The courtship of blue crabs

February 14, 2017

There are no valentines, flowers or chocolates, but when it comes to the courtship of blue crabs, there is a little perfume and some dancing.

When a female blue crab is ready to meet her match, she releases pheromones, which act as a silent mating call to signal possible suitors. Not just any gentleman caller will do. Dr. J. Sook Chung, an endocrinologist and an expert on crab reproduction at the University of Maryland Center for Environmental Science's Institute of Marine and Environmental Technology, said the female is looking for a big crab that would be more likely to provide her with more sperm than a smaller crab.

There's much at stake for the female in her choice. The female blue crab must molt to become soft enough to mate, and unlike a male, can only shed once in her life.

"A female molts once to become an adult. She turns into an egg-making machine," Chung said.

She can hold sperm for up to two years and produce as many as one million eggs.

But first a male crab must prove himself. He has to dance for her.

"You have to display, 'I'm big, tall, I'm strong,'" Chung said.

As part of this pre-mating ritual, he stands upright on his legs to look tall, spreads his claws (called chelae) out 180 degrees to look bigger, and fans his swimming legs to show his movement.

"It isn't about appearance, it's the movement," Chung said. 

When he grabs her, it is so abrupt and quick that it can look like an attack. "My heart freezes," Chung said of this moment. "But how he grabs her, he doesn’t hurt her. He never breaks her somehow."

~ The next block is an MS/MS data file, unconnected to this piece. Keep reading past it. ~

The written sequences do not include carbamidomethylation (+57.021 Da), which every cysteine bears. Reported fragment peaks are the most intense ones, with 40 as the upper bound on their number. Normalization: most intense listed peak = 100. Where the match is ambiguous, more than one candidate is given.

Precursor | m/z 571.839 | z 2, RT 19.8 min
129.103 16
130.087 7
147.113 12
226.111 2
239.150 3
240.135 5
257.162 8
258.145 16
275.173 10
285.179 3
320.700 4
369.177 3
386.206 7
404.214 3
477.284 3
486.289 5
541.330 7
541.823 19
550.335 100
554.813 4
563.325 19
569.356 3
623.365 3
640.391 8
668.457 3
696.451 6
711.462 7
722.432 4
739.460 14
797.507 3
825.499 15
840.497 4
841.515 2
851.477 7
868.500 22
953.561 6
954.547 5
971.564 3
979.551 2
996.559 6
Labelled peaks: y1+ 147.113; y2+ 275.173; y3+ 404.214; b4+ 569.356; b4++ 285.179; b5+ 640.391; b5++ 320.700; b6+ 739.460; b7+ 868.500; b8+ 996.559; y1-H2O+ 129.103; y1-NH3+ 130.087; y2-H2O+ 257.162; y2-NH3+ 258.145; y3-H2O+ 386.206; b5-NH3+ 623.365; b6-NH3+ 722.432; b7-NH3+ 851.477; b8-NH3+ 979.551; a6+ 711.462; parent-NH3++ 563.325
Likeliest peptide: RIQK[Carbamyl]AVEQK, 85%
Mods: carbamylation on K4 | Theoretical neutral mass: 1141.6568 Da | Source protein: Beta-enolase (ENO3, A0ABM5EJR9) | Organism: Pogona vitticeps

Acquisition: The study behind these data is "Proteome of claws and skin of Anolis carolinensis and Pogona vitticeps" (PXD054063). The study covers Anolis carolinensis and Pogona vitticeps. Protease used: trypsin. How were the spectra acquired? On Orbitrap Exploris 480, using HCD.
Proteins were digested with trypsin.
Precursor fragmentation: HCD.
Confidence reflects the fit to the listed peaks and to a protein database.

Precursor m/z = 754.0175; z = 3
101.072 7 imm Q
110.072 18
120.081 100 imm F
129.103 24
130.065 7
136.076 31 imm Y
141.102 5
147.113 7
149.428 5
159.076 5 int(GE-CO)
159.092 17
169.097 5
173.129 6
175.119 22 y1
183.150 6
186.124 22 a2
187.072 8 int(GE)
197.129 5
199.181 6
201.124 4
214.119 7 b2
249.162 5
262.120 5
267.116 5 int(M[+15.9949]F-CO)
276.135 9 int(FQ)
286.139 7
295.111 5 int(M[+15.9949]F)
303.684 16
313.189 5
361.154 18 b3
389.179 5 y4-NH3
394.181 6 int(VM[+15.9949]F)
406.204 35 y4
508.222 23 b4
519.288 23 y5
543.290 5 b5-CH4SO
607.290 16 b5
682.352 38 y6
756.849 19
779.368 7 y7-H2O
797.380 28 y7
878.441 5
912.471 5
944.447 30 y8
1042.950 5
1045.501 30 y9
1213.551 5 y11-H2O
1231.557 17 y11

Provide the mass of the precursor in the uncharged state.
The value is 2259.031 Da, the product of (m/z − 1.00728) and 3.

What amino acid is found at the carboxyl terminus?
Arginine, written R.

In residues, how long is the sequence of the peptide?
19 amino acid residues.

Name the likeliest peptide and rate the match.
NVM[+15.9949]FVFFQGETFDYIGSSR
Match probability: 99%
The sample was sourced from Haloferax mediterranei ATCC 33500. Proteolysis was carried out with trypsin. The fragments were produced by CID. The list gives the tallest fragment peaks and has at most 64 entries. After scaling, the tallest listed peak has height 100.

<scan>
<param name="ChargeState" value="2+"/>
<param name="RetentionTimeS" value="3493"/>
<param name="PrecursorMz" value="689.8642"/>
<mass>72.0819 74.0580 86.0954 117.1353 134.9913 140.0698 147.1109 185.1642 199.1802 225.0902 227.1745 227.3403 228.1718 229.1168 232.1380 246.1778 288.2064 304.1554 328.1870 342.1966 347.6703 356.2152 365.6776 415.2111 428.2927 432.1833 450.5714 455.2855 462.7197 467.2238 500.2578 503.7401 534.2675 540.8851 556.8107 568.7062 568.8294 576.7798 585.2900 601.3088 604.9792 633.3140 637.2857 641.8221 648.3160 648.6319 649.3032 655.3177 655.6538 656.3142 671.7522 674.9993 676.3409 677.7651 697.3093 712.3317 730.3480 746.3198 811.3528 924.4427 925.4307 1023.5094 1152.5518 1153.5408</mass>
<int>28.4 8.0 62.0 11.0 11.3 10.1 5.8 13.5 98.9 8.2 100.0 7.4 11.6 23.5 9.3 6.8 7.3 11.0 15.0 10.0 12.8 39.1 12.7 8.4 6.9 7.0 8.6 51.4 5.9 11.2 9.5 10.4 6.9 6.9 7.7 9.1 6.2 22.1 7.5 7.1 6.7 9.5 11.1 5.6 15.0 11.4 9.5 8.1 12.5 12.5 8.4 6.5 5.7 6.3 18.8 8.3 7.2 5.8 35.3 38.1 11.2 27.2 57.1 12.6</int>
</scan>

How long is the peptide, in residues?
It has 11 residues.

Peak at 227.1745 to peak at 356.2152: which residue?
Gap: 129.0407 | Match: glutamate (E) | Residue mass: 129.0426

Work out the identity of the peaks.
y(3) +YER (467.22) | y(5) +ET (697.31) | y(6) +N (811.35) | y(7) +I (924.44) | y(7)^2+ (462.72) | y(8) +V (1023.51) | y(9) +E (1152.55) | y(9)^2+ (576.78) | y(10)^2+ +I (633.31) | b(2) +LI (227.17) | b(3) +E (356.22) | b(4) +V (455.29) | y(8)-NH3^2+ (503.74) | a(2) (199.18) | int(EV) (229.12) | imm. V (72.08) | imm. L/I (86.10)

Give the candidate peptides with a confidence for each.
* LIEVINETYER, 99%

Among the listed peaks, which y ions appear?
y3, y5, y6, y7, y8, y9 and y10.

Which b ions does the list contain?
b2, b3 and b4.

He guards and protects her, until she molts in front of him.

Then he moves over her and they mate.

His hold helps him protect his mate at her most vulnerable moment. He will neglect food to stay with her until her shell hardens again in two to three days, "and he never minds," Chung said.

"Those are the things that are very interesting."

Chung is passionate about the crabs and how they reproduce. She discovered an important hormone—stored in the eyes of female blue crabs--that is responsible for forming the body parts essential for female crabs to mate and raise their young.

Going forward, she wants to study how the female crabs approach the mating process. In her lab, she studies later-stage females who, once in a tank with a male, will approach them to mate, while the male takes the lead in the wild. She also wants to learn more about the maternal care of crabs. The females will fan out their egg clutches at certain times to oxygenate all the eggs they holding.

"How does she know?"